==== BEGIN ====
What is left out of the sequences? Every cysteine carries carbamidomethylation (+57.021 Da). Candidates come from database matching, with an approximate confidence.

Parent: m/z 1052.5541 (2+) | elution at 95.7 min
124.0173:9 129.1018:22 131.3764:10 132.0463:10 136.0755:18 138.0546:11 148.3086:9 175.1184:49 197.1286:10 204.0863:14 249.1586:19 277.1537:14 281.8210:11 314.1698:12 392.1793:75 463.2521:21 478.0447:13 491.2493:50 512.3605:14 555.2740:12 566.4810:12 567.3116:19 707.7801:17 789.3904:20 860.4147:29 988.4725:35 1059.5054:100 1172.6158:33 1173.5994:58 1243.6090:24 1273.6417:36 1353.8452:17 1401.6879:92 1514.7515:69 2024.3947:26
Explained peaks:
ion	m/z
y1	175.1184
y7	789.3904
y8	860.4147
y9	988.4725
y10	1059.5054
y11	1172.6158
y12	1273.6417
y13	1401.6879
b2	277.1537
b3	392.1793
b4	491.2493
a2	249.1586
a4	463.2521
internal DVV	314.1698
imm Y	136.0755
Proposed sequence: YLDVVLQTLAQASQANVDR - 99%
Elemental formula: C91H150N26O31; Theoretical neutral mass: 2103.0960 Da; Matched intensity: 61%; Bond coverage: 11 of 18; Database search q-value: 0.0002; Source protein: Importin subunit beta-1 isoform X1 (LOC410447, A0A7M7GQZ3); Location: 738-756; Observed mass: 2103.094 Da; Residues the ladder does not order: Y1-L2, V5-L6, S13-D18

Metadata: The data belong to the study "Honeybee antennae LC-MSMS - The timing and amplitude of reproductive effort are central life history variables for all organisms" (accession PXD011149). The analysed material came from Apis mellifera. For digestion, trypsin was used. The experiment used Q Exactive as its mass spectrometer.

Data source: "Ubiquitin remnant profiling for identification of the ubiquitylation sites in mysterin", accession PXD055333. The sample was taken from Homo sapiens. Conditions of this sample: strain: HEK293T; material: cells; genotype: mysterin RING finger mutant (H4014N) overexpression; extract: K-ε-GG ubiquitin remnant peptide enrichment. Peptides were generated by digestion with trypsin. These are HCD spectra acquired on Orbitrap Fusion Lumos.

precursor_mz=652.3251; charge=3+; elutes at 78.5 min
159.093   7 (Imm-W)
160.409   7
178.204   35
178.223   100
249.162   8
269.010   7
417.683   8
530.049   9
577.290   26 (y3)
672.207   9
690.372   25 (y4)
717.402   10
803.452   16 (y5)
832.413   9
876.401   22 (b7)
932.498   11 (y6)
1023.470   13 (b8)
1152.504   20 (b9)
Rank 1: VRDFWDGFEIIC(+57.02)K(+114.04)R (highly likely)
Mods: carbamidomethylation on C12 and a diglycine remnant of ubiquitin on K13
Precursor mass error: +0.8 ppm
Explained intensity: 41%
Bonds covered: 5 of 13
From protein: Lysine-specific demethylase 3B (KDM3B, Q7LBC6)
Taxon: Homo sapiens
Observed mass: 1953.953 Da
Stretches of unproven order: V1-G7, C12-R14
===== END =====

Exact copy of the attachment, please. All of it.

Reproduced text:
What is left out of the sequences? Every cysteine carries carbamidomethylation (+57.021 Da). Candidates come from database matching, with an approximate confidence.

Parent: m/z 1052.5541 (2+) | elution at 95.7 min
124.0173:9 129.1018:22 131.3764:10 132.0463:10 136.0755:18 138.0546:11 148.3086:9 175.1184:49 197.1286:10 204.0863:14 249.1586:19 277.1537:14 281.8210:11 314.1698:12 392.1793:75 463.2521:21 478.0447:13 491.2493:50 512.3605:14 555.2740:12 566.4810:12 567.3116:19 707.7801:17 789.3904:20 860.4147:29 988.4725:35 1059.5054:100 1172.6158:33 1173.5994:58 1243.6090:24 1273.6417:36 1353.8452:17 1401.6879:92 1514.7515:69 2024.3947:26
Explained peaks:
ion	m/z
y1	175.1184
y7	789.3904
y8	860.4147
y9	988.4725
y10	1059.5054
y11	1172.6158
y12	1273.6417
y13	1401.6879
b2	277.1537
b3	392.1793
b4	491.2493
a2	249.1586
a4	463.2521
internal DVV	314.1698
imm Y	136.0755
Proposed sequence: YLDVVLQTLAQASQANVDR - 99%
Elemental formula: C91H150N26O31; Theoretical neutral mass: 2103.0960 Da; Matched intensity: 61%; Bond coverage: 11 of 18; Database search q-value: 0.0002; Source protein: Importin subunit beta-1 isoform X1 (LOC410447, A0A7M7GQZ3); Location: 738-756; Observed mass: 2103.094 Da; Residues the ladder does not order: Y1-L2, V5-L6, S13-D18

Metadata: The data belong to the study "Honeybee antennae LC-MSMS - The timing and amplitude of reproductive effort are central life history variables for all organisms" (accession PXD011149). The analysed material came from Apis mellifera. For digestion, trypsin was used. The experiment used Q Exactive as its mass spectrometer.

Data source: "Ubiquitin remnant profiling for identification of the ubiquitylation sites in mysterin", accession PXD055333. The sample was taken from Homo sapiens. Conditions of this sample: strain: HEK293T; material: cells; genotype: mysterin RING finger mutant (H4014N) overexpression; extract: K-ε-GG ubiquitin remnant peptide enrichment. Peptides were generated by digestion with trypsin. These are HCD spectra acquired on Orbitrap Fusion Lumos.

precursor_mz=652.3251; charge=3+; elutes at 78.5 min
159.093   7 (Imm-W)
160.409   7
178.204   35
178.223   100
249.162   8
269.010   7
417.683   8
530.049   9
577.290   26 (y3)
672.207   9
690.372   25 (y4)
717.402   10
803.452   16 (y5)
832.413   9
876.401   22 (b7)
932.498   11 (y6)
1023.470   13 (b8)
1152.504   20 (b9)
Rank 1: VRDFWDGFEIIC(+57.02)K(+114.04)R (highly likely)
Mods: carbamidomethylation on C12 and a diglycine remnant of ubiquitin on K13
Precursor mass error: +0.8 ppm
Explained intensity: 41%
Bonds covered: 5 of 13
From protein: Lysine-specific demethylase 3B (KDM3B, Q7LBC6)
Taxon: Homo sapiens
Observed mass: 1953.953 Da
Stretches of unproven order: V1-G7, C12-R14